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  1. Correct, but colleges don't care if they can use their student athletes to bring in more and more and more and more and more and more money.
  2. That's nice and all, but a potential Olympian in, say, Wyoming can't just go to New York to get vaccinated unless the athlete has the financial resources to do so and is willing to expose himself/herself potentially to COVID by traveling across the country to New York, which would greatly defeat the purpose of the trip. One would hope there are enough vaccines in Wyoming. That doesn't really help the athletes in Ghana or Fiji or Moldova or India or Paraguay, though, and the Olympic Games are supposed to be for them, too.
  3. That was my reaction, too. How about a permanent, irrevocable ban? That would actually be the correct punishment. Six months is nothing.
  4. NUguy514

    NFL Thread

    So bad for the environment, but I do like the loud noise!
  5. NUguy514

    The NBA

    He is. The goddamned. WOOOOOOOOORST.
  6. No, studios can campaign actors in lead or supporting categories as they desire, but members of the actors' branch of the Academy (which is the only branch responsible for acting nominations) may vote for nominees in whichever category they individually feel is correct. The example that comes to my mind most obviously is Keisha Castle-Hughes. She was the undisputed lead in Whale Rider; however, since she was only thirteen, the studio assumed she wouldn't have a chance of being nominated in lead and campaigned her in supporting to maximize her chances of being nominated at all. Come nominati
  7. That would not have made me happier at all. I would actually much rather have given two Best Actress awards that year; actually, I would just have given Colman, Weisz, and Stone a joint Best Actress Oscar. The Best Actor nominees were terrrrrrrrible, and none of them – Malek, especially – deserved to win. Steven,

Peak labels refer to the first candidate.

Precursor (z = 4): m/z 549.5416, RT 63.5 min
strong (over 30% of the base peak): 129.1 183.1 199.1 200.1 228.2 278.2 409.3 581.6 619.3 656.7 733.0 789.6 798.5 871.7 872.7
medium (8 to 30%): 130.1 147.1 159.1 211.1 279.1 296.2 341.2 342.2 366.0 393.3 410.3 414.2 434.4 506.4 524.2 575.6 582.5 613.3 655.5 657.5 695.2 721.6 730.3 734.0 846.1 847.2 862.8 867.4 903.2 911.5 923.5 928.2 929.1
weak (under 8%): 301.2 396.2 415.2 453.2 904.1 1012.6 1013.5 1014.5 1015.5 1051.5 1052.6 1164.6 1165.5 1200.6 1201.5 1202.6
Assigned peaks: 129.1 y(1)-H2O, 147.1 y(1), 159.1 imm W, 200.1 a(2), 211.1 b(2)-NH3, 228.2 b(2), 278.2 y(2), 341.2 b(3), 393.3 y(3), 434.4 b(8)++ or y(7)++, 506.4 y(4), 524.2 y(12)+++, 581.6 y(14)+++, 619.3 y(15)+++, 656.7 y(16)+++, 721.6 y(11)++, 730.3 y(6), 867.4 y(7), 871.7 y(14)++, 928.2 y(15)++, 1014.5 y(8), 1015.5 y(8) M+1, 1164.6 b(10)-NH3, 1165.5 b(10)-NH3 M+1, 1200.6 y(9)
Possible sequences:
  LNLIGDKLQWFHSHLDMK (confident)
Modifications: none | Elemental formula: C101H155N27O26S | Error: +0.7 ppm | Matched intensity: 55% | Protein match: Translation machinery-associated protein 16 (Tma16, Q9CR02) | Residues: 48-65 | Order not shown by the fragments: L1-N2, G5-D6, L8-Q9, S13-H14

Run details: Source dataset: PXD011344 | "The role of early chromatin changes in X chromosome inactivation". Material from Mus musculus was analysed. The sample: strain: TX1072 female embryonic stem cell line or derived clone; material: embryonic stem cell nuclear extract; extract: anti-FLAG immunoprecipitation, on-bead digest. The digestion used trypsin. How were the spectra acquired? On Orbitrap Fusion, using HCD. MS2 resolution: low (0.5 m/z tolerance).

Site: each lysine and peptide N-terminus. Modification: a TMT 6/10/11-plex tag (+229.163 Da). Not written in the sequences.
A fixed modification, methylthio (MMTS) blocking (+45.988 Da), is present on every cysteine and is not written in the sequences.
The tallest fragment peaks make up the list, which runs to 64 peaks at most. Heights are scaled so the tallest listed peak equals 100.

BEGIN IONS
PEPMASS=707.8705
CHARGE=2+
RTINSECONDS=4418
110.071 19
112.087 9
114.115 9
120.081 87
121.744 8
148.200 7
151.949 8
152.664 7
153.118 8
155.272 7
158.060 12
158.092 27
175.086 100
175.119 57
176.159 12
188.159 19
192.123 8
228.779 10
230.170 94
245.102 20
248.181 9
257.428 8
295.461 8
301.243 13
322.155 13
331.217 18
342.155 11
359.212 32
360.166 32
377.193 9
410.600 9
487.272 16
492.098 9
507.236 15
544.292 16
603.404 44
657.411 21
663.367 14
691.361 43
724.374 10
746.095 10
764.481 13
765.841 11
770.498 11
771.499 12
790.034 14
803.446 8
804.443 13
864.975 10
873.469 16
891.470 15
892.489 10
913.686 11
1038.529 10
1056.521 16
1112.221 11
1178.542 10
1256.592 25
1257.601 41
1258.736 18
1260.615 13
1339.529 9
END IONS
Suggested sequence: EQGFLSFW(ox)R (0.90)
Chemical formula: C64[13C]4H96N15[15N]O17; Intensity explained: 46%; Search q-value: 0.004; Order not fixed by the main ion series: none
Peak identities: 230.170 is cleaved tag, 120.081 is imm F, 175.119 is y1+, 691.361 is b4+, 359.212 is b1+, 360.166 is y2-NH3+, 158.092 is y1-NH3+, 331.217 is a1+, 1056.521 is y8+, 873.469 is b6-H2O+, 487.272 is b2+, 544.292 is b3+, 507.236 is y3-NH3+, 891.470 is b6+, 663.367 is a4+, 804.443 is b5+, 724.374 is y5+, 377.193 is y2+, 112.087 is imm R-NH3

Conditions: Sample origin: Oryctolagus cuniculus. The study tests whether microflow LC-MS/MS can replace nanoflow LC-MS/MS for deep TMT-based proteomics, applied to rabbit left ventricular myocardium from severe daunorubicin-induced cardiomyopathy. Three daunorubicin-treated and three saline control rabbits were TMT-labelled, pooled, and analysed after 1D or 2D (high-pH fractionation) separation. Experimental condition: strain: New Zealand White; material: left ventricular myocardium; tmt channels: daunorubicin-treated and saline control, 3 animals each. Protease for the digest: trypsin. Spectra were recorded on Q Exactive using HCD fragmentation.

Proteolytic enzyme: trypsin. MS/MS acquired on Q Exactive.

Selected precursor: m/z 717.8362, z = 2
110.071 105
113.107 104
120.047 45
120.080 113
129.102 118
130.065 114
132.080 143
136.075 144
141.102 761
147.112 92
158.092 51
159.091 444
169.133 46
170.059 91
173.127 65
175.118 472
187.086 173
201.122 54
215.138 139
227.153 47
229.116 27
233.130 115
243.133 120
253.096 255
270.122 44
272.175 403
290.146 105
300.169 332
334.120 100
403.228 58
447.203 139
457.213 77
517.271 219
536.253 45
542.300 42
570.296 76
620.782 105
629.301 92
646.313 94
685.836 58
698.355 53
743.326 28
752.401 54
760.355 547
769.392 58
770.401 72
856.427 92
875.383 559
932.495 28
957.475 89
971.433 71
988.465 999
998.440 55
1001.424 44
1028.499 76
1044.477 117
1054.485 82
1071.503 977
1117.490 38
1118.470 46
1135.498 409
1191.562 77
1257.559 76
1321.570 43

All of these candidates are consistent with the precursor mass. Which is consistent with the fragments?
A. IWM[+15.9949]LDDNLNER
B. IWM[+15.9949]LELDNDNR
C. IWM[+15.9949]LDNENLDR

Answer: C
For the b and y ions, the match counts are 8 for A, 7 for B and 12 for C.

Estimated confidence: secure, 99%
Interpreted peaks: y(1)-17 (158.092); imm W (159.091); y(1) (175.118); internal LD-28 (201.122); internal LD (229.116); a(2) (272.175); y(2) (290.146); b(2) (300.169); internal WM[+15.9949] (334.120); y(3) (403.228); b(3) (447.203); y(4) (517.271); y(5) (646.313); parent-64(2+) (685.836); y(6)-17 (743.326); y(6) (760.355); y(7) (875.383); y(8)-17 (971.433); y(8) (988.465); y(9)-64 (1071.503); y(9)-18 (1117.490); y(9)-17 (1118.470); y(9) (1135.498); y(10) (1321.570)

8. NUguy514

    MLB Thread

    I'd love to feel bad for Dusty, but
  9. NUguy514

    MLB Thread

    A-Rod, There's never a wrong moment for that.
  10. In addition to the Binoche/Bacall example, Best Actress 2018 is another instance where BAFTA presaged a shift in momentum. Glenn Close had won the Golden Globe for Drama and the SAG (to be fair, Olivia Colman had also won a GG, but for Comedy). BAFTA, however, went for Colman, which was dismissed as Brits voting for a Brit, but really signaled a shift. Colman, of course, upset Close for the Oscar. It was really similar to the Hopkins/Boseman race. As far as Christian Bale vs. Rami Malek. Malek did win the GG for Drama and the SAG, so it's not quite the same as this year. Of course,
  11. Halle Berry's dress was red (well, the skirt was; the top was a beaded design on meshing), and it's my favorite Oscar dress ever.
  12. NUguy514

    The NBA

    As executive producers, they themselves actually don't receive Oscars. The person most responsible for the concept and execution of the live-action short film winner is the one who receives the award; in some cases, though, if it's deemed that two people are responsible for the concept and execution, two winners can be declared. In this instance, the directors, Travon Free and Martin Desmond Roe, are the ones who actually receive statuettes.
  13. I cannot recommend highly enough recording the Oscars and then fast-forwarding through everything but the categories themselves. It saves so much time. I did not need the trivia interlude, but unlike seemingly everyone here, I did not miss clips. At all. I liked the presenters talking about the nominees, and I much prefer hearing the winners give speeches they want to give, even if the speeches are long (unless you're totally wasted and just ramble incoherently for an unending amount of time, Daniel). And I LOVED how colorful the set and envelopes were!! I'm a slut for color.
  14. Thisthisthisthisthisthisthis. Nothing about her loudly braying how much she's the victim in all this surprises me in the least. And The Skating Lesson blaming Radford for Papadakis and Cizeron contracting COVID? Have a thousand seats, you toddlers.
  15. What was explained to me a few weeks ago by a friend who has worked with Japanese people and companies before is that it's a hallmark of the culture to take forever to effectuate things like this on a nationwide scale. Something like the COVID vaccine comes along, and committees need to be formed, data must be gathered and analyzed, all sides must be considered and talked about for a hundred years, and then a decision will be reached. I have no idea how accurate that is, but it makes sense to a degree since the culture is historically very deliberately insular. I'm also sure access to l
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